We’re using, wearing and embedding many wireless ‘smart’ devices that dramatically alter the way we live and work, but we do so often with minimal human involvement.
Billions of devices or ‘things’– from consumer electronics to life sustaining pacemakers to appliances in the home and family cars on the road – are today being programmed to operate autonomously or to connect and exchange data directly, device-to-device.
As the explosion of Internet-enabled computing devices and applications for smart services in areas such as health care, transportation, industrial automation, emergency response, law enforcement, and many more sectors continues, Canadian businesses and organizations must make informed decisions about this new standard of everyday computing to help improve their efficiency, productivity and competitiveness.
The desire to reduce barriers for businesses and individuals wishing to embrace new technology is great, yes, but the need to create open and interoperable IoT environments with privacy-preserving protocols and access-control techniques is just as strong.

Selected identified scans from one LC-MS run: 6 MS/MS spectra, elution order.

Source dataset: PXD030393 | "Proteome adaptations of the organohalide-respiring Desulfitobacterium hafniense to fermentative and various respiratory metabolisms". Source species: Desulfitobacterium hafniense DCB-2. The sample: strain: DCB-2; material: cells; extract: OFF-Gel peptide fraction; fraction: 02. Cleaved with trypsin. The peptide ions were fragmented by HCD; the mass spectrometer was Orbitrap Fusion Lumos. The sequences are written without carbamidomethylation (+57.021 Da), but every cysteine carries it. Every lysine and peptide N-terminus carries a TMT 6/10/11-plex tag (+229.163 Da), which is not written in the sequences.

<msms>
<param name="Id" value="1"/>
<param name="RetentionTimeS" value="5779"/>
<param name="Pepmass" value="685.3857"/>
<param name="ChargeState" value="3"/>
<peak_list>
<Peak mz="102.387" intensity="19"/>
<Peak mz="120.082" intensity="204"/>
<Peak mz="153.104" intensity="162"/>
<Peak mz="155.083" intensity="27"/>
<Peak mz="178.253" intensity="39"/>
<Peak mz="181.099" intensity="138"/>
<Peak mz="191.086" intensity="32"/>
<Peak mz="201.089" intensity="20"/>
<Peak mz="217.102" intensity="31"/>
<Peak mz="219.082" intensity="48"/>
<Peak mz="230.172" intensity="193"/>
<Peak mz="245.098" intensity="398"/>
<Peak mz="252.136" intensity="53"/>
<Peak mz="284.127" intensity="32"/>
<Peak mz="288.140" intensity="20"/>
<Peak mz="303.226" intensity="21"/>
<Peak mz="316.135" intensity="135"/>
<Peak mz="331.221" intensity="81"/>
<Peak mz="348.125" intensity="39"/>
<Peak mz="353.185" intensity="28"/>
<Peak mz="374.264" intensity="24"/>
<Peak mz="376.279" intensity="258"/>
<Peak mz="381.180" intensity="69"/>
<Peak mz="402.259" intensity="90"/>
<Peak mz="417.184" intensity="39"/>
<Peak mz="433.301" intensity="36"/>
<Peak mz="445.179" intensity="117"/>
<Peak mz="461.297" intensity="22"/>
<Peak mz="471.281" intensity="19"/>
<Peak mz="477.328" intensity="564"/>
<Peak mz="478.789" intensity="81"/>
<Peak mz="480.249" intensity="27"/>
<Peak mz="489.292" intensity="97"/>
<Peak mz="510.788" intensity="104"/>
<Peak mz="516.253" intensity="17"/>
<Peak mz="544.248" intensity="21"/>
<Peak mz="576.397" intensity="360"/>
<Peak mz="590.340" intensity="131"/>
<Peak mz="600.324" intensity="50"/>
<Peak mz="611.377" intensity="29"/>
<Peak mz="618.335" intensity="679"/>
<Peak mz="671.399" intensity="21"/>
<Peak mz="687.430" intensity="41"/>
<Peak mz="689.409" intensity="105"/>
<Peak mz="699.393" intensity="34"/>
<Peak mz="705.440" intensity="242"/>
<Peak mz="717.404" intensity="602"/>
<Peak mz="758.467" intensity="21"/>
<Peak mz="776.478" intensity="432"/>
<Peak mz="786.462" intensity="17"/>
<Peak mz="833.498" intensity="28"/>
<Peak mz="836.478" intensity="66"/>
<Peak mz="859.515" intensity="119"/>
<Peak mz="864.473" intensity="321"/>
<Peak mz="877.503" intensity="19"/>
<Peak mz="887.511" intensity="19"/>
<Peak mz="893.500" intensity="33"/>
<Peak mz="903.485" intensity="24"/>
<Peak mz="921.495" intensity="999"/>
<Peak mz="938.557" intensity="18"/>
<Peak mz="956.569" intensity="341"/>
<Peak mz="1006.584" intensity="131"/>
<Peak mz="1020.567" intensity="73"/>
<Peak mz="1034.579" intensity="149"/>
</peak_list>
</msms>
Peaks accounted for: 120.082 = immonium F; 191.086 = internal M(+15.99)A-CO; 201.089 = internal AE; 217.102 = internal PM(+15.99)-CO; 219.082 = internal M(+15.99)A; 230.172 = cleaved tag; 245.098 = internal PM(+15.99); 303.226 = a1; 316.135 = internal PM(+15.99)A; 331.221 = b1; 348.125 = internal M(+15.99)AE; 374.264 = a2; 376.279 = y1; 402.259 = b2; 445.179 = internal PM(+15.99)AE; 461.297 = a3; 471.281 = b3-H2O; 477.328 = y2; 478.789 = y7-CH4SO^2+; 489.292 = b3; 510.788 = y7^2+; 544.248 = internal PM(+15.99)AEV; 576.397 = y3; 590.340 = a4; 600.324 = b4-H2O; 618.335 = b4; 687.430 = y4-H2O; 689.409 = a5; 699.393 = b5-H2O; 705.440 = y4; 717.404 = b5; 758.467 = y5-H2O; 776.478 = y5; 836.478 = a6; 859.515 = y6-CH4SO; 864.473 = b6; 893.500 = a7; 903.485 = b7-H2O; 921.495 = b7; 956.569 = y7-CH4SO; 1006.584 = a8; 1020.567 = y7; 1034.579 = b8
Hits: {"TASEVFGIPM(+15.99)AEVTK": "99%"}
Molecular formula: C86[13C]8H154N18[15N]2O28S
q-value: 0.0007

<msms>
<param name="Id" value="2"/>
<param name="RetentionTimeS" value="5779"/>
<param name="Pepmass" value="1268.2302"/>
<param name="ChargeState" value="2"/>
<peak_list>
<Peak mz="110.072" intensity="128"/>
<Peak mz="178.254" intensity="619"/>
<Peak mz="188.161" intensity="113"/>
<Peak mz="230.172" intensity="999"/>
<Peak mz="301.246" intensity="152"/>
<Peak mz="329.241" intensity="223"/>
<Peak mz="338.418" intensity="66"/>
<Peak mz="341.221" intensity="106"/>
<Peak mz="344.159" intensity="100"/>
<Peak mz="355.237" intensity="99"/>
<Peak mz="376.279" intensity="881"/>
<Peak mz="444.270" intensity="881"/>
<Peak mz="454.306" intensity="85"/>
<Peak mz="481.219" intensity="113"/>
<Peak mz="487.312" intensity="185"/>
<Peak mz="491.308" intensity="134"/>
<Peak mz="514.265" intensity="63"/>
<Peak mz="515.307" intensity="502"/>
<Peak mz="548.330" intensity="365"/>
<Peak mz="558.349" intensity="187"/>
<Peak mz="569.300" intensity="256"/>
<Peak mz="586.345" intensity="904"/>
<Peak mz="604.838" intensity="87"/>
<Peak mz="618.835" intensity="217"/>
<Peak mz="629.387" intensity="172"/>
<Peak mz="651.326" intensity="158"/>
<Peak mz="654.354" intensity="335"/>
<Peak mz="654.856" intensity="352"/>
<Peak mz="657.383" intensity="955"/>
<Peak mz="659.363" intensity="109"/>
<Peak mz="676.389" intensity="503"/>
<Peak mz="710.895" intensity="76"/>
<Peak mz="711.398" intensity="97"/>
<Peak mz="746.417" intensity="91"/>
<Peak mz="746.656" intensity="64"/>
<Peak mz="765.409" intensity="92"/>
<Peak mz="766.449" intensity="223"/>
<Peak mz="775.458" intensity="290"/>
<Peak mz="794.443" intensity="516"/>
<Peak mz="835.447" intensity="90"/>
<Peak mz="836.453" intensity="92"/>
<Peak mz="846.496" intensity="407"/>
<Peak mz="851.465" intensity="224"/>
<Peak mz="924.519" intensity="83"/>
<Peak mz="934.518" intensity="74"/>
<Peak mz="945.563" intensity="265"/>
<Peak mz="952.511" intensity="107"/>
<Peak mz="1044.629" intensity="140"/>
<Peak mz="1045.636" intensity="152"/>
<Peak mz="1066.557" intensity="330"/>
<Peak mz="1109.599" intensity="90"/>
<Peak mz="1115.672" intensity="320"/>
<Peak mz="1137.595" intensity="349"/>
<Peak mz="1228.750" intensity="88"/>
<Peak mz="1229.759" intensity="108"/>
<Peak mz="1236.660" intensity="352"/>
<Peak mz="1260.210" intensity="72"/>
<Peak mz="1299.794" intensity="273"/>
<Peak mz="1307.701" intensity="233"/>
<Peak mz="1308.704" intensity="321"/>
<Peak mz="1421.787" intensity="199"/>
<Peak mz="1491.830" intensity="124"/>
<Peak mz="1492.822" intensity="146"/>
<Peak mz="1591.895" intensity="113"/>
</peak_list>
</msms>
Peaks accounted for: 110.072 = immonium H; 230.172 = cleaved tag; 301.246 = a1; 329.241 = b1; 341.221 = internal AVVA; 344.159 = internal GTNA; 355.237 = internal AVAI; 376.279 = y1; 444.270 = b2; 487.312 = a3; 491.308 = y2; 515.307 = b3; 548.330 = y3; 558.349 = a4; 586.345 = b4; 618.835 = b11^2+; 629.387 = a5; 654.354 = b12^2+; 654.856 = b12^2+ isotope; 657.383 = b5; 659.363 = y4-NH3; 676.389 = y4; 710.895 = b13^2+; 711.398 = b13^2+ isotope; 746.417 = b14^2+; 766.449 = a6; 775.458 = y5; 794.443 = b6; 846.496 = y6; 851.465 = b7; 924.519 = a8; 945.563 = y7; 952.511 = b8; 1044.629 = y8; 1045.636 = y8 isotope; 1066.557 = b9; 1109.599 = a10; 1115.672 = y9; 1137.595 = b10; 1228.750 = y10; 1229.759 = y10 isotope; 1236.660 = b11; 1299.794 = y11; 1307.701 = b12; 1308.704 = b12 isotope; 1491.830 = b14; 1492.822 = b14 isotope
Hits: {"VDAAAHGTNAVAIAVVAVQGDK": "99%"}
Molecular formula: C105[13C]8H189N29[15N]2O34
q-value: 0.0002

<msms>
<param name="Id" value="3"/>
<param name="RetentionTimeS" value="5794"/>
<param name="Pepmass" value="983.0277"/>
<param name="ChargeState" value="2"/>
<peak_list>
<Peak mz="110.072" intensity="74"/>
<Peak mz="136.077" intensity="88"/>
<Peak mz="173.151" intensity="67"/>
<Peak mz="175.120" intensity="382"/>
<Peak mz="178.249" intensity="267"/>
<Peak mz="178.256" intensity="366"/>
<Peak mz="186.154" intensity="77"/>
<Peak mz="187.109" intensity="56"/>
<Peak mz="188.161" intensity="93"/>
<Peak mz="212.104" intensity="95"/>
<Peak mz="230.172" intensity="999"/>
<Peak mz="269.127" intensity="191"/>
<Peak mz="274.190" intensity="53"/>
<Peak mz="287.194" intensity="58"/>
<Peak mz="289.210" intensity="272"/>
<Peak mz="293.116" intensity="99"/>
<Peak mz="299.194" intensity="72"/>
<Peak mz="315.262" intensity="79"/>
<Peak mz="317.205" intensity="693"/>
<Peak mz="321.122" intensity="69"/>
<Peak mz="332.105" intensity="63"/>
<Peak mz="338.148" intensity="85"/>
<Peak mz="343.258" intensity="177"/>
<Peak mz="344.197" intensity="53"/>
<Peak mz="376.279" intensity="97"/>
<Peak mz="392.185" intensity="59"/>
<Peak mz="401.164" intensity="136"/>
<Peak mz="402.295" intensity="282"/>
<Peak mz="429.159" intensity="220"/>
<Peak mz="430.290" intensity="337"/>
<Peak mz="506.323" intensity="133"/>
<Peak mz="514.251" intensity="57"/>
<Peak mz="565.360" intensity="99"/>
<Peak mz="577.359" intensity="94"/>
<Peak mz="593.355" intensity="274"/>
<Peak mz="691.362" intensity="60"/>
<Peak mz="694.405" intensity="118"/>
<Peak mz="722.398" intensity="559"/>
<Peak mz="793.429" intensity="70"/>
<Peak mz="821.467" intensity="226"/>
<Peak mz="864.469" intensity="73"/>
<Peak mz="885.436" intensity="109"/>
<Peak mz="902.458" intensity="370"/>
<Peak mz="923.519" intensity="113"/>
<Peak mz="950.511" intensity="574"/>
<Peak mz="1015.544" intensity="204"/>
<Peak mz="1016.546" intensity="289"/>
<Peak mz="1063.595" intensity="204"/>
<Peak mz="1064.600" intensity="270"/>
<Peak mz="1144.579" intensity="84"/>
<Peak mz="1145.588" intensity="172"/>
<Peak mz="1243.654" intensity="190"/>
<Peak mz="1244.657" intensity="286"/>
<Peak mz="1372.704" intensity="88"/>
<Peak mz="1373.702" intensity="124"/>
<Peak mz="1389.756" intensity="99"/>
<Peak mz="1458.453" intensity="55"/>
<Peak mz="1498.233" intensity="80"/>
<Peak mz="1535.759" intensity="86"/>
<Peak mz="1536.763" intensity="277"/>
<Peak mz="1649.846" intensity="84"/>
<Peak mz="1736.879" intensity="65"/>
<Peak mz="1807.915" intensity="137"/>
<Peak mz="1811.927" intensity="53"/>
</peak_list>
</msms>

That’s why news of Ontario Tech University researcher Dr. Khalid Elgazzar being named as the Canada Research Chair (CRC) in the Internet of Things (IoT) drew so much attention: not only does the announcement come in this, the 20th anniversary of Ontario Tech U, but Dr. Elgazzar is known as the country’s leading IoT expert: he’s published more than 130 articles in leading journals and premier international venues.